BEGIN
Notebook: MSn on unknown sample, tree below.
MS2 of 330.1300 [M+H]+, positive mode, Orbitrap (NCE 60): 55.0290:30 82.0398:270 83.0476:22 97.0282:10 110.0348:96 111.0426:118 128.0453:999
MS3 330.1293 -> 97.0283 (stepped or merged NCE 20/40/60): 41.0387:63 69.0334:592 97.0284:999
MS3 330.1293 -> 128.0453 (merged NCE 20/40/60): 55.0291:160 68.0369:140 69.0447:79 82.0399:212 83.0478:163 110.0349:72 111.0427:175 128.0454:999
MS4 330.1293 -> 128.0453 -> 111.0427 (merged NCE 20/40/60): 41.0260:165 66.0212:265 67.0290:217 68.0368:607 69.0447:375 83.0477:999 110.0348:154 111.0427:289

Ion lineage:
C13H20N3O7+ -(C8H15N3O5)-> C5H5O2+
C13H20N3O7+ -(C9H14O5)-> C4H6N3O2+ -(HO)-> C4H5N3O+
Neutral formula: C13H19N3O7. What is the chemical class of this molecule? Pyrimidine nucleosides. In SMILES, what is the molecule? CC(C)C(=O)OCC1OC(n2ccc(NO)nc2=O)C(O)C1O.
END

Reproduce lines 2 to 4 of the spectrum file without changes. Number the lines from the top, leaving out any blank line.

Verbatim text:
MS2 of 330.1300 [M+H]+, positive mode, Orbitrap (NCE 60): 55.0290:30 82.0398:270 83.0476:22 97.0282:10 110.0348:96 111.0426:118 128.0453:999
MS3 330.1293 -> 97.0283 (stepped or merged NCE 20/40/60): 41.0387:63 69.0334:592 97.0284:999
MS3 330.1293 -> 128.0453 (merged NCE 20/40/60): 55.0291:160 68.0369:140 69.0447:79 82.0399:212 83.0478:163 110.0349:72 111.0427:175 128.0454:999